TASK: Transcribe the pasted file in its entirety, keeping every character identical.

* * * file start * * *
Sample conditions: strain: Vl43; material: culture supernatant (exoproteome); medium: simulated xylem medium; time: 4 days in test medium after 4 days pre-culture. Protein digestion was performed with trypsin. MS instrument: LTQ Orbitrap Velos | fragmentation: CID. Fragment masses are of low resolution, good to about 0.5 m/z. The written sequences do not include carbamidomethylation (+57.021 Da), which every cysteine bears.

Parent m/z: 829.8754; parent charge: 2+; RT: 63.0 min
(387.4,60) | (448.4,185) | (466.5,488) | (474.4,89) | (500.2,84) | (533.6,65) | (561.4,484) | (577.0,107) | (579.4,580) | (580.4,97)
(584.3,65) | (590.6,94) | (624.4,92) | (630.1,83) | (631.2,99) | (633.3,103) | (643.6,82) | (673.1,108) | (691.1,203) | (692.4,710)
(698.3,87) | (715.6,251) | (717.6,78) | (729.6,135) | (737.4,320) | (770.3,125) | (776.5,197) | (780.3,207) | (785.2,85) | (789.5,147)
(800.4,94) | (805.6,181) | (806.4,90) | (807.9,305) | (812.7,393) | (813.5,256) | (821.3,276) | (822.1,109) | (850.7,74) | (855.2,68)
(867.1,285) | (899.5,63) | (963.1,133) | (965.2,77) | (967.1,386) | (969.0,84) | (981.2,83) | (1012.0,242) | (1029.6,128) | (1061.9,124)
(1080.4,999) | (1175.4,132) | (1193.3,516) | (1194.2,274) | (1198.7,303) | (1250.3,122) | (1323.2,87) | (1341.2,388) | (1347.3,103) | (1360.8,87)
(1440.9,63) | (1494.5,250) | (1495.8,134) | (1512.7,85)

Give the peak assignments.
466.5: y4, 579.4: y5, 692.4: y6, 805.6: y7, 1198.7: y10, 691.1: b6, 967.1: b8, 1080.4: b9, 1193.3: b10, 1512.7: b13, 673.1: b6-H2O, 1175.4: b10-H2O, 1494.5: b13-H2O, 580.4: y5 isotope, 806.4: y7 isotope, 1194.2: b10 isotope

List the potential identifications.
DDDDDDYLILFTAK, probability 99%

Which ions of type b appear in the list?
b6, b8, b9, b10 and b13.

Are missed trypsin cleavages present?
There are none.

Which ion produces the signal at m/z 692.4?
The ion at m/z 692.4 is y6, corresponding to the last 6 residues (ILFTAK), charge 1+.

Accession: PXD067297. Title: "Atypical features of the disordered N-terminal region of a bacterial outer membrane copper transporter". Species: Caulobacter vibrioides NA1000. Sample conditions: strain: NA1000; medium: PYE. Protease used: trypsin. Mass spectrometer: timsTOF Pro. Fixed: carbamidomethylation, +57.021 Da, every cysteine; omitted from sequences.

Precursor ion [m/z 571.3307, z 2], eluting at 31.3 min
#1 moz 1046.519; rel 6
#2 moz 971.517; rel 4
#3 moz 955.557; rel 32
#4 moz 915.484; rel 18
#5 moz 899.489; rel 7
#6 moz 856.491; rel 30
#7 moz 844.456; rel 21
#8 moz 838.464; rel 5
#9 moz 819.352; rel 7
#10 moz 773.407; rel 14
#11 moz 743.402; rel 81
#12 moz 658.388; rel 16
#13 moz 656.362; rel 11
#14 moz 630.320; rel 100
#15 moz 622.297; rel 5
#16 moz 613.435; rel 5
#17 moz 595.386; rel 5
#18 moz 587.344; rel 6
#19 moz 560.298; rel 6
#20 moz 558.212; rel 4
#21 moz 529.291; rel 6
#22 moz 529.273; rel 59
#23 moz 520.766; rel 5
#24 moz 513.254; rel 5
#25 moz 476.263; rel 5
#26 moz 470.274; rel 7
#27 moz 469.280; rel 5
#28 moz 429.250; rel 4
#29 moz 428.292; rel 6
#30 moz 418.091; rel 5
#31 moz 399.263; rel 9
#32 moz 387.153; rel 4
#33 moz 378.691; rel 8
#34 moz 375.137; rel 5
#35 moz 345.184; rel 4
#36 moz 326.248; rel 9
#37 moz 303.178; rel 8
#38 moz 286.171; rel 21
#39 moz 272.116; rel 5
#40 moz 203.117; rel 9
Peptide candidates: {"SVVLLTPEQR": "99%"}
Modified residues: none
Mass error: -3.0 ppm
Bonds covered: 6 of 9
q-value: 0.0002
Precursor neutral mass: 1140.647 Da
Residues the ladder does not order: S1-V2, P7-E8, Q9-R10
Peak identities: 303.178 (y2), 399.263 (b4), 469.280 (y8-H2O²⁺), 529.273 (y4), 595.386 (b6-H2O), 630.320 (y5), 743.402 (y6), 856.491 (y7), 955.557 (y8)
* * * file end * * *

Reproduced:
Sample conditions: strain: Vl43; material: culture supernatant (exoproteome); medium: simulated xylem medium; time: 4 days in test medium after 4 days pre-culture. Protein digestion was performed with trypsin. MS instrument: LTQ Orbitrap Velos | fragmentation: CID. Fragment masses are of low resolution, good to about 0.5 m/z. The written sequences do not include carbamidomethylation (+57.021 Da), which every cysteine bears.

Parent m/z: 829.8754; parent charge: 2+; RT: 63.0 min
(387.4,60) | (448.4,185) | (466.5,488) | (474.4,89) | (500.2,84) | (533.6,65) | (561.4,484) | (577.0,107) | (579.4,580) | (580.4,97)
(584.3,65) | (590.6,94) | (624.4,92) | (630.1,83) | (631.2,99) | (633.3,103) | (643.6,82) | (673.1,108) | (691.1,203) | (692.4,710)
(698.3,87) | (715.6,251) | (717.6,78) | (729.6,135) | (737.4,320) | (770.3,125) | (776.5,197) | (780.3,207) | (785.2,85) | (789.5,147)
(800.4,94) | (805.6,181) | (806.4,90) | (807.9,305) | (812.7,393) | (813.5,256) | (821.3,276) | (822.1,109) | (850.7,74) | (855.2,68)
(867.1,285) | (899.5,63) | (963.1,133) | (965.2,77) | (967.1,386) | (969.0,84) | (981.2,83) | (1012.0,242) | (1029.6,128) | (1061.9,124)
(1080.4,999) | (1175.4,132) | (1193.3,516) | (1194.2,274) | (1198.7,303) | (1250.3,122) | (1323.2,87) | (1341.2,388) | (1347.3,103) | (1360.8,87)
(1440.9,63) | (1494.5,250) | (1495.8,134) | (1512.7,85)

Give the peak assignments.
466.5: y4, 579.4: y5, 692.4: y6, 805.6: y7, 1198.7: y10, 691.1: b6, 967.1: b8, 1080.4: b9, 1193.3: b10, 1512.7: b13, 673.1: b6-H2O, 1175.4: b10-H2O, 1494.5: b13-H2O, 580.4: y5 isotope, 806.4: y7 isotope, 1194.2: b10 isotope

List the potential identifications.
DDDDDDYLILFTAK, probability 99%

Which ions of type b appear in the list?
b6, b8, b9, b10 and b13.

Are missed trypsin cleavages present?
There are none.

Which ion produces the signal at m/z 692.4?
The ion at m/z 692.4 is y6, corresponding to the last 6 residues (ILFTAK), charge 1+.

Accession: PXD067297. Title: "Atypical features of the disordered N-terminal region of a bacterial outer membrane copper transporter". Species: Caulobacter vibrioides NA1000. Sample conditions: strain: NA1000; medium: PYE. Protease used: trypsin. Mass spectrometer: timsTOF Pro. Fixed: carbamidomethylation, +57.021 Da, every cysteine; omitted from sequences.

Precursor ion [m/z 571.3307, z 2], eluting at 31.3 min
#1 moz 1046.519; rel 6
#2 moz 971.517; rel 4
#3 moz 955.557; rel 32
#4 moz 915.484; rel 18
#5 moz 899.489; rel 7
#6 moz 856.491; rel 30
#7 moz 844.456; rel 21
#8 moz 838.464; rel 5
#9 moz 819.352; rel 7
#10 moz 773.407; rel 14
#11 moz 743.402; rel 81
#12 moz 658.388; rel 16
#13 moz 656.362; rel 11
#14 moz 630.320; rel 100
#15 moz 622.297; rel 5
#16 moz 613.435; rel 5
#17 moz 595.386; rel 5
#18 moz 587.344; rel 6
#19 moz 560.298; rel 6
#20 moz 558.212; rel 4
#21 moz 529.291; rel 6
#22 moz 529.273; rel 59
#23 moz 520.766; rel 5
#24 moz 513.254; rel 5
#25 moz 476.263; rel 5
#26 moz 470.274; rel 7
#27 moz 469.280; rel 5
#28 moz 429.250; rel 4
#29 moz 428.292; rel 6
#30 moz 418.091; rel 5
#31 moz 399.263; rel 9
#32 moz 387.153; rel 4
#33 moz 378.691; rel 8
#34 moz 375.137; rel 5
#35 moz 345.184; rel 4
#36 moz 326.248; rel 9
#37 moz 303.178; rel 8
#38 moz 286.171; rel 21
#39 moz 272.116; rel 5
#40 moz 203.117; rel 9
Peptide candidates: {"SVVLLTPEQR": "99%"}
Modified residues: none
Mass error: -3.0 ppm
Bonds covered: 6 of 9
q-value: 0.0002
Precursor neutral mass: 1140.647 Da
Residues the ladder does not order: S1-V2, P7-E8, Q9-R10
Peak identities: 303.178 (y2), 399.263 (b4), 469.280 (y8-H2O²⁺), 529.273 (y4), 595.386 (b6-H2O), 630.320 (y5), 743.402 (y6), 856.491 (y7), 955.557 (y8)